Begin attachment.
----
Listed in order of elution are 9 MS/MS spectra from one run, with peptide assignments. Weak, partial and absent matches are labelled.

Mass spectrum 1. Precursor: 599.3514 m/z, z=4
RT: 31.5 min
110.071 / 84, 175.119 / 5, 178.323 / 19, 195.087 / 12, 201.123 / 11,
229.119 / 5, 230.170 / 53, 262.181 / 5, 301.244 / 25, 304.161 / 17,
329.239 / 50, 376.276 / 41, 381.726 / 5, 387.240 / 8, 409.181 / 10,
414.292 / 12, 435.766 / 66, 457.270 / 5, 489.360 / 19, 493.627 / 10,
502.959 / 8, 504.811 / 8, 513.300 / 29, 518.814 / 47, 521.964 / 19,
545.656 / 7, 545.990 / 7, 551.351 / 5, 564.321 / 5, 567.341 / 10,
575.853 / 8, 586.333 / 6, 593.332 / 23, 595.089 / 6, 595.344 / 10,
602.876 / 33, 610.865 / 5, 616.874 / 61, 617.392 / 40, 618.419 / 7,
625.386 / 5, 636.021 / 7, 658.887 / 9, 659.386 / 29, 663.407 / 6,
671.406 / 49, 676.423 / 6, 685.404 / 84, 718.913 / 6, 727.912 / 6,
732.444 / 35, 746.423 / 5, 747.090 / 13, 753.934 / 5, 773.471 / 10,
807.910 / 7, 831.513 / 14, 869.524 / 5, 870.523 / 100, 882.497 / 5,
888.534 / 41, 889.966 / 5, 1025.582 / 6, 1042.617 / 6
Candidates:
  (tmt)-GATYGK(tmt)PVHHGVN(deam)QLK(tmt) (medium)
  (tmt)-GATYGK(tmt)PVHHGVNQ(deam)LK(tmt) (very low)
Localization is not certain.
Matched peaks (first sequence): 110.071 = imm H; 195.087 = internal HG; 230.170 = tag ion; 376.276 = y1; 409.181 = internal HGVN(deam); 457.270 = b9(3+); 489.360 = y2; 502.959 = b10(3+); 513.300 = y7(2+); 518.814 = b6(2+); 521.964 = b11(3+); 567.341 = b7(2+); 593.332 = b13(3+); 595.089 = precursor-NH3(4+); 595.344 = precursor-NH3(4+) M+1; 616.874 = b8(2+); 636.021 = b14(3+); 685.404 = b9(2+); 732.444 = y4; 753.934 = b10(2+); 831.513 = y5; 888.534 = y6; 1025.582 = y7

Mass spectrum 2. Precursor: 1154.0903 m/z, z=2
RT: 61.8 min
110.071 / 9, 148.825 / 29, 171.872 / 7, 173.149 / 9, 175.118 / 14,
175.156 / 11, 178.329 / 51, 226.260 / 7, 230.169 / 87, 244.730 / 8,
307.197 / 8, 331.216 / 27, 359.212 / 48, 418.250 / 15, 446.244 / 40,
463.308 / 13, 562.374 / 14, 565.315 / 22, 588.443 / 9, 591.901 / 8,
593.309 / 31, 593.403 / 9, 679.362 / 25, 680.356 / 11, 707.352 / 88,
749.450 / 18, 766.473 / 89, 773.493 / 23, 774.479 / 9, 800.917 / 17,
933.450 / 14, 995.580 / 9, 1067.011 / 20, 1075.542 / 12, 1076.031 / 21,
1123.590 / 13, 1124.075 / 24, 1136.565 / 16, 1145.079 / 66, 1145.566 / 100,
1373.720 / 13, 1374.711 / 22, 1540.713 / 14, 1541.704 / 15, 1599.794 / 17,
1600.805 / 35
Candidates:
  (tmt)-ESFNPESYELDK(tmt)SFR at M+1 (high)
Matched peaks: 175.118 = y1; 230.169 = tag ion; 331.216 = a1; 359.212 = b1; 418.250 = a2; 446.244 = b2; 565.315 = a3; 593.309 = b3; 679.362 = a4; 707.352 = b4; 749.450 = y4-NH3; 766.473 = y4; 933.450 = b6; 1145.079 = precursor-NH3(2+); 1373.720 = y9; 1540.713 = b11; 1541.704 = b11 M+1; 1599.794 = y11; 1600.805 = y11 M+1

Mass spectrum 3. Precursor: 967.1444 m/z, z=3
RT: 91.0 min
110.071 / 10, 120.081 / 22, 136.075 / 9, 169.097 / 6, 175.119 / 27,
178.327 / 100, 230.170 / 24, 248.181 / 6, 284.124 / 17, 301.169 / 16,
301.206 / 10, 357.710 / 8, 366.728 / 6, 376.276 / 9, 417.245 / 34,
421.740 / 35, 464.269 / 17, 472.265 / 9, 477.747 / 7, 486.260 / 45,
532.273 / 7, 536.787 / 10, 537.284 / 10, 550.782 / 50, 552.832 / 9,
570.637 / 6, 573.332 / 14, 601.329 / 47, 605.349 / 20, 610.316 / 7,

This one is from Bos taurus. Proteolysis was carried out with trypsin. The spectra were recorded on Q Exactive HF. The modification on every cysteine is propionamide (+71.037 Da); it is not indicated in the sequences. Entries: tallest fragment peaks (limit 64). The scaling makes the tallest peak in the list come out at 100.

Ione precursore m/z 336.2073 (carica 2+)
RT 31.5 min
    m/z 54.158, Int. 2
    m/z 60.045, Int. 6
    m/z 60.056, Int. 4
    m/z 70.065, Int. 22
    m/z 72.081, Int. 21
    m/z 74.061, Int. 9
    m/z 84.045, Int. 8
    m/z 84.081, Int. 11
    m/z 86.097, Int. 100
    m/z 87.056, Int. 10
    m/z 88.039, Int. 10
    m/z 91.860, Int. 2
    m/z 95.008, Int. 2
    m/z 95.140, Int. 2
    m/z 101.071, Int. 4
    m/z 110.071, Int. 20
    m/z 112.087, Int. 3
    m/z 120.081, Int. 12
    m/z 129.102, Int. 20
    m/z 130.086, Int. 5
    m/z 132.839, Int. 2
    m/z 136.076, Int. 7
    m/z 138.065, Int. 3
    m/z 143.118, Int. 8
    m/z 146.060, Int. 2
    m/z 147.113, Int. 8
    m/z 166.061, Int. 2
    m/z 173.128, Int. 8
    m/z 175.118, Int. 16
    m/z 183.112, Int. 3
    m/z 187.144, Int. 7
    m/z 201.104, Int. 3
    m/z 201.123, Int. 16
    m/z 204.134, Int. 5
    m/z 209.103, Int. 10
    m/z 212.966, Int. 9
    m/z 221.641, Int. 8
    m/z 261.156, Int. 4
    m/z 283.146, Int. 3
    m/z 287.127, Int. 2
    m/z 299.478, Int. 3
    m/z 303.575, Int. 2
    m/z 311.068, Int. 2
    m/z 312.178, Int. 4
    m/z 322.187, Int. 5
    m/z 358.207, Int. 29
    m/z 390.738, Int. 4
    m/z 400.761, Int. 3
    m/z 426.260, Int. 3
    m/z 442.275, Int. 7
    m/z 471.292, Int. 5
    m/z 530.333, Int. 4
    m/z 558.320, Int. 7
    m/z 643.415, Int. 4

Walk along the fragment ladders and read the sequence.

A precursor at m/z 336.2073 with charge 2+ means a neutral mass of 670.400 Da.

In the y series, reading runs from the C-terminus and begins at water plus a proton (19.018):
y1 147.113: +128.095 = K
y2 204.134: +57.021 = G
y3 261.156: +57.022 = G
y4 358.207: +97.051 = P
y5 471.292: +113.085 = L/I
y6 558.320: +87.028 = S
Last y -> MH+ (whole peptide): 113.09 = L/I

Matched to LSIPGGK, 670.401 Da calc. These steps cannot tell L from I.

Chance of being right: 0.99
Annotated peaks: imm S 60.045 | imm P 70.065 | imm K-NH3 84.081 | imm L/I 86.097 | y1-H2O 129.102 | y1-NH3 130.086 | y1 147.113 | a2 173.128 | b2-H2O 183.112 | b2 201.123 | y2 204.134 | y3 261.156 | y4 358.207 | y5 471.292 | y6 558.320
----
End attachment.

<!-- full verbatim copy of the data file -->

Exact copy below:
Listed in order of elution are 9 MS/MS spectra from one run, with peptide assignments. Weak, partial and absent matches are labelled.

Mass spectrum 1. Precursor: 599.3514 m/z, z=4
RT: 31.5 min
110.071 / 84, 175.119 / 5, 178.323 / 19, 195.087 / 12, 201.123 / 11,
229.119 / 5, 230.170 / 53, 262.181 / 5, 301.244 / 25, 304.161 / 17,
329.239 / 50, 376.276 / 41, 381.726 / 5, 387.240 / 8, 409.181 / 10,
414.292 / 12, 435.766 / 66, 457.270 / 5, 489.360 / 19, 493.627 / 10,
502.959 / 8, 504.811 / 8, 513.300 / 29, 518.814 / 47, 521.964 / 19,
545.656 / 7, 545.990 / 7, 551.351 / 5, 564.321 / 5, 567.341 / 10,
575.853 / 8, 586.333 / 6, 593.332 / 23, 595.089 / 6, 595.344 / 10,
602.876 / 33, 610.865 / 5, 616.874 / 61, 617.392 / 40, 618.419 / 7,
625.386 / 5, 636.021 / 7, 658.887 / 9, 659.386 / 29, 663.407 / 6,
671.406 / 49, 676.423 / 6, 685.404 / 84, 718.913 / 6, 727.912 / 6,
732.444 / 35, 746.423 / 5, 747.090 / 13, 753.934 / 5, 773.471 / 10,
807.910 / 7, 831.513 / 14, 869.524 / 5, 870.523 / 100, 882.497 / 5,
888.534 / 41, 889.966 / 5, 1025.582 / 6, 1042.617 / 6
Candidates:
  (tmt)-GATYGK(tmt)PVHHGVN(deam)QLK(tmt) (medium)
  (tmt)-GATYGK(tmt)PVHHGVNQ(deam)LK(tmt) (very low)
Localization is not certain.
Matched peaks (first sequence): 110.071 = imm H; 195.087 = internal HG; 230.170 = tag ion; 376.276 = y1; 409.181 = internal HGVN(deam); 457.270 = b9(3+); 489.360 = y2; 502.959 = b10(3+); 513.300 = y7(2+); 518.814 = b6(2+); 521.964 = b11(3+); 567.341 = b7(2+); 593.332 = b13(3+); 595.089 = precursor-NH3(4+); 595.344 = precursor-NH3(4+) M+1; 616.874 = b8(2+); 636.021 = b14(3+); 685.404 = b9(2+); 732.444 = y4; 753.934 = b10(2+); 831.513 = y5; 888.534 = y6; 1025.582 = y7

Mass spectrum 2. Precursor: 1154.0903 m/z, z=2
RT: 61.8 min
110.071 / 9, 148.825 / 29, 171.872 / 7, 173.149 / 9, 175.118 / 14,
175.156 / 11, 178.329 / 51, 226.260 / 7, 230.169 / 87, 244.730 / 8,
307.197 / 8, 331.216 / 27, 359.212 / 48, 418.250 / 15, 446.244 / 40,
463.308 / 13, 562.374 / 14, 565.315 / 22, 588.443 / 9, 591.901 / 8,
593.309 / 31, 593.403 / 9, 679.362 / 25, 680.356 / 11, 707.352 / 88,
749.450 / 18, 766.473 / 89, 773.493 / 23, 774.479 / 9, 800.917 / 17,
933.450 / 14, 995.580 / 9, 1067.011 / 20, 1075.542 / 12, 1076.031 / 21,
1123.590 / 13, 1124.075 / 24, 1136.565 / 16, 1145.079 / 66, 1145.566 / 100,
1373.720 / 13, 1374.711 / 22, 1540.713 / 14, 1541.704 / 15, 1599.794 / 17,
1600.805 / 35
Candidates:
  (tmt)-ESFNPESYELDK(tmt)SFR at M+1 (high)
Matched peaks: 175.118 = y1; 230.169 = tag ion; 331.216 = a1; 359.212 = b1; 418.250 = a2; 446.244 = b2; 565.315 = a3; 593.309 = b3; 679.362 = a4; 707.352 = b4; 749.450 = y4-NH3; 766.473 = y4; 933.450 = b6; 1145.079 = precursor-NH3(2+); 1373.720 = y9; 1540.713 = b11; 1541.704 = b11 M+1; 1599.794 = y11; 1600.805 = y11 M+1

Mass spectrum 3. Precursor: 967.1444 m/z, z=3
RT: 91.0 min
110.071 / 10, 120.081 / 22, 136.075 / 9, 169.097 / 6, 175.119 / 27,
178.327 / 100, 230.170 / 24, 248.181 / 6, 284.124 / 17, 301.169 / 16,
301.206 / 10, 357.710 / 8, 366.728 / 6, 376.276 / 9, 417.245 / 34,
421.740 / 35, 464.269 / 17, 472.265 / 9, 477.747 / 7, 486.260 / 45,
532.273 / 7, 536.787 / 10, 537.284 / 10, 550.782 / 50, 552.832 / 9,
570.637 / 6, 573.332 / 14, 601.329 / 47, 605.349 / 20, 610.316 / 7,

This one is from Bos taurus. Proteolysis was carried out with trypsin. The spectra were recorded on Q Exactive HF. The modification on every cysteine is propionamide (+71.037 Da); it is not indicated in the sequences. Entries: tallest fragment peaks (limit 64). The scaling makes the tallest peak in the list come out at 100.

Ione precursore m/z 336.2073 (carica 2+)
RT 31.5 min
    m/z 54.158, Int. 2
    m/z 60.045, Int. 6
    m/z 60.056, Int. 4
    m/z 70.065, Int. 22
    m/z 72.081, Int. 21
    m/z 74.061, Int. 9
    m/z 84.045, Int. 8
    m/z 84.081, Int. 11
    m/z 86.097, Int. 100
    m/z 87.056, Int. 10
    m/z 88.039, Int. 10
    m/z 91.860, Int. 2
    m/z 95.008, Int. 2
    m/z 95.140, Int. 2
    m/z 101.071, Int. 4
    m/z 110.071, Int. 20
    m/z 112.087, Int. 3
    m/z 120.081, Int. 12
    m/z 129.102, Int. 20
    m/z 130.086, Int. 5
    m/z 132.839, Int. 2
    m/z 136.076, Int. 7
    m/z 138.065, Int. 3
    m/z 143.118, Int. 8
    m/z 146.060, Int. 2
    m/z 147.113, Int. 8
    m/z 166.061, Int. 2
    m/z 173.128, Int. 8
    m/z 175.118, Int. 16
    m/z 183.112, Int. 3
    m/z 187.144, Int. 7
    m/z 201.104, Int. 3
    m/z 201.123, Int. 16
    m/z 204.134, Int. 5
    m/z 209.103, Int. 10
    m/z 212.966, Int. 9
    m/z 221.641, Int. 8
    m/z 261.156, Int. 4
    m/z 283.146, Int. 3
    m/z 287.127, Int. 2
    m/z 299.478, Int. 3
    m/z 303.575, Int. 2
    m/z 311.068, Int. 2
    m/z 312.178, Int. 4
    m/z 322.187, Int. 5
    m/z 358.207, Int. 29
    m/z 390.738, Int. 4
    m/z 400.761, Int. 3
    m/z 426.260, Int. 3
    m/z 442.275, Int. 7
    m/z 471.292, Int. 5
    m/z 530.333, Int. 4
    m/z 558.320, Int. 7
    m/z 643.415, Int. 4

Walk along the fragment ladders and read the sequence.

A precursor at m/z 336.2073 with charge 2+ means a neutral mass of 670.400 Da.

In the y series, reading runs from the C-terminus and begins at water plus a proton (19.018):
y1 147.113: +128.095 = K
y2 204.134: +57.021 = G
y3 261.156: +57.022 = G
y4 358.207: +97.051 = P
y5 471.292: +113.085 = L/I
y6 558.320: +87.028 = S
Last y -> MH+ (whole peptide): 113.09 = L/I

Matched to LSIPGGK, 670.401 Da calc. These steps cannot tell L from I.

Chance of being right: 0.99
Annotated peaks: imm S 60.045 | imm P 70.065 | imm K-NH3 84.081 | imm L/I 86.097 | y1-H2O 129.102 | y1-NH3 130.086 | y1 147.113 | a2 173.128 | b2-H2O 183.112 | b2 201.123 | y2 204.134 | y3 261.156 | y4 358.207 | y5 471.292 | y6 558.320